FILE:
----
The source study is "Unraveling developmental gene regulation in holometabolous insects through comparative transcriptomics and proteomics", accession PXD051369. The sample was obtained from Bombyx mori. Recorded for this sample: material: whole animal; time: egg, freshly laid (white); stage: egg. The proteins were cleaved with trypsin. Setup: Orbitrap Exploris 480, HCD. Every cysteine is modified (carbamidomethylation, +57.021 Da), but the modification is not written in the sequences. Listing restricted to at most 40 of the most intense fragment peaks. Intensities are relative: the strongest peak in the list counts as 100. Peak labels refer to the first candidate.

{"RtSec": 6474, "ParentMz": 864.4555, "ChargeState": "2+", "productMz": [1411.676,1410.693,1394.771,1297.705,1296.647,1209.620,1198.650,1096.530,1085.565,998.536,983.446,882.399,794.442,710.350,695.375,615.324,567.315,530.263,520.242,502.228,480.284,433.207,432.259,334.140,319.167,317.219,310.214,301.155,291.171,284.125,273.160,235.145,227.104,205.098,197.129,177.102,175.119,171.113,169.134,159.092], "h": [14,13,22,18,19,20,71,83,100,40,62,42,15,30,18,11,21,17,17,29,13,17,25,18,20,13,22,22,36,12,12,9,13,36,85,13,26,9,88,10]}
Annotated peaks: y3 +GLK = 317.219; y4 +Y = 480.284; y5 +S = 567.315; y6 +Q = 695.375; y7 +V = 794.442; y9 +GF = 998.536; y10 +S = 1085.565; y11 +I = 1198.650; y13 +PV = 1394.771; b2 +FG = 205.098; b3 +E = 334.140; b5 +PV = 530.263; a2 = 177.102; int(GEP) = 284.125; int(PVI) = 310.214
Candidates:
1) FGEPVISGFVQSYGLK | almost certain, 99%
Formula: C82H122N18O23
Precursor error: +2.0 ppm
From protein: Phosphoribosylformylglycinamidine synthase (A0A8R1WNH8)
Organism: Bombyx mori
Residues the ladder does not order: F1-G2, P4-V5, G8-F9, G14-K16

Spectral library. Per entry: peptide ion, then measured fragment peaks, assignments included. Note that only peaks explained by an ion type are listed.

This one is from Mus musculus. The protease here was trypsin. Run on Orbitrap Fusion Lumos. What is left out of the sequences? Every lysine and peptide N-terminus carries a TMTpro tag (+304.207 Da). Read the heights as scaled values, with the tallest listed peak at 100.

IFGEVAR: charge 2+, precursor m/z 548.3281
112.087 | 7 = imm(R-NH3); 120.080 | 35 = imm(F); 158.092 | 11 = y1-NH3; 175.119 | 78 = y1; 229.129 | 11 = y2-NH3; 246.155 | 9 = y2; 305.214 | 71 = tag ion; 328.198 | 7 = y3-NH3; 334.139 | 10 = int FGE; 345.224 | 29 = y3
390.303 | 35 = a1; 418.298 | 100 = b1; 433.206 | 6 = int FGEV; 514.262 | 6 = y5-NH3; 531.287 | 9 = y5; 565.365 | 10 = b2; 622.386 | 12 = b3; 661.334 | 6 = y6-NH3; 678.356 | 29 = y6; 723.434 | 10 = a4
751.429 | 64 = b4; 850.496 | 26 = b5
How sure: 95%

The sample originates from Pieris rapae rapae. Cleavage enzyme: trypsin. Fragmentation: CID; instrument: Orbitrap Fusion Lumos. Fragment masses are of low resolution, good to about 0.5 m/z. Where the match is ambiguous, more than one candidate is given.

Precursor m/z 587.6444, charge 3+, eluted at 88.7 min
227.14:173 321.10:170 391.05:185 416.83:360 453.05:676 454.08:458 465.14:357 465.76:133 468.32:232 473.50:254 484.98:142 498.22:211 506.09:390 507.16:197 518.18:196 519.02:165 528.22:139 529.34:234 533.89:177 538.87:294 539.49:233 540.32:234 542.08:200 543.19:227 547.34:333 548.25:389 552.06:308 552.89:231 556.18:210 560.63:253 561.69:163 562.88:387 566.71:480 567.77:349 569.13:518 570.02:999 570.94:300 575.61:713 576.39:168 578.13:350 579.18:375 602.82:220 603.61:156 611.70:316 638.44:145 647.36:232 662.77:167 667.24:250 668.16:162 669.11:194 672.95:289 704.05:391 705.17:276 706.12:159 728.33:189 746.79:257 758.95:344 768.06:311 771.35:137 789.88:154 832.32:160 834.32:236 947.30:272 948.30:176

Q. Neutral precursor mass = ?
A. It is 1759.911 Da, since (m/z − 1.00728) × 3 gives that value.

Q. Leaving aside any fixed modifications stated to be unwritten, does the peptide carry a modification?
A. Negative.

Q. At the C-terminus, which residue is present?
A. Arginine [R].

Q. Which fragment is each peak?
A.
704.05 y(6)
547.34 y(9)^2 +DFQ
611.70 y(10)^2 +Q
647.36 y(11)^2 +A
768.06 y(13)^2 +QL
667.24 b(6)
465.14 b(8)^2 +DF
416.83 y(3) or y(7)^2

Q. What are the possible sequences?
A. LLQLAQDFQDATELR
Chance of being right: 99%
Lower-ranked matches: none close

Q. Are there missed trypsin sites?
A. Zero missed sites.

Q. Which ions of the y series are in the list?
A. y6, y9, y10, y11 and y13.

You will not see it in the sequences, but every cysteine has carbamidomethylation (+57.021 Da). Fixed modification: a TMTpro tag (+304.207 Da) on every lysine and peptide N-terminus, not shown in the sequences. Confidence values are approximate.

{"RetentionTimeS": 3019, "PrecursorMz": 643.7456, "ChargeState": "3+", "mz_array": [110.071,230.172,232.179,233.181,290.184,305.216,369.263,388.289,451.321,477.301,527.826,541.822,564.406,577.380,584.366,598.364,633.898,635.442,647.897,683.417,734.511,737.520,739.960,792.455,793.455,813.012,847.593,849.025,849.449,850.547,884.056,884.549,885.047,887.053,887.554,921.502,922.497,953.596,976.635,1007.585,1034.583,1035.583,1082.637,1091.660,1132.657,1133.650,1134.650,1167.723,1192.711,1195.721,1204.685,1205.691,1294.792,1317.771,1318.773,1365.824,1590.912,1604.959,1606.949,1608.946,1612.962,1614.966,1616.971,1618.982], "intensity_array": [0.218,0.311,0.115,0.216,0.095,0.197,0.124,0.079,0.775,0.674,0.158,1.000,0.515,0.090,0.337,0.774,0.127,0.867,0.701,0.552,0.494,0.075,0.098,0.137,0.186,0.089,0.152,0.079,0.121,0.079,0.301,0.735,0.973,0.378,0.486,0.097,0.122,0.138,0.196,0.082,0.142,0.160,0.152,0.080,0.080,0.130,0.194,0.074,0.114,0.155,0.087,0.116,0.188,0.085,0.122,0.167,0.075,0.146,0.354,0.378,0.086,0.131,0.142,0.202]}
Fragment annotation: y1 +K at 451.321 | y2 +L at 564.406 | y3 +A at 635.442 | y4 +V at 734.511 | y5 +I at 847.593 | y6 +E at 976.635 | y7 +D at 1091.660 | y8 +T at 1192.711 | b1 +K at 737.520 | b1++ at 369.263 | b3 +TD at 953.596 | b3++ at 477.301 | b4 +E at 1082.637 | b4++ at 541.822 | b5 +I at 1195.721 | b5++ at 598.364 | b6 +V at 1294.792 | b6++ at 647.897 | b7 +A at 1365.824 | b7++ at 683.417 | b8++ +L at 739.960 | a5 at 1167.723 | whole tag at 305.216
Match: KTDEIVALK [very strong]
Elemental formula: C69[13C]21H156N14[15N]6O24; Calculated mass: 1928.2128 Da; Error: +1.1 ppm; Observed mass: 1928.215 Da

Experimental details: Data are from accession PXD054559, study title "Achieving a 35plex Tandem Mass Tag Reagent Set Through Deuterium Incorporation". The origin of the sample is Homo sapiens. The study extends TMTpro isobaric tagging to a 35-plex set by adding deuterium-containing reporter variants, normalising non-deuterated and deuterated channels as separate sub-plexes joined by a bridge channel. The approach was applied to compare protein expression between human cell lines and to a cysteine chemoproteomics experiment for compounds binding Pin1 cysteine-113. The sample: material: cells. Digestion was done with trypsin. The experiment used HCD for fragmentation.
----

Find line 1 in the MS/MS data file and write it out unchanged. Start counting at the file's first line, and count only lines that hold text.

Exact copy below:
The source study is "Unraveling developmental gene regulation in holometabolous insects through comparative transcriptomics and proteomics", accession PXD051369. The sample was obtained from Bombyx mori. Recorded for this sample: material: whole animal; time: egg, freshly laid (white); stage: egg. The proteins were cleaved with trypsin. Setup: Orbitrap Exploris 480, HCD. Every cysteine is modified (carbamidomethylation, +57.021 Da), but the modification is not written in the sequences. Listing restricted to at most 40 of the most intense fragment peaks. Intensities are relative: the strongest peak in the list counts as 100. Peak labels refer to the first candidate.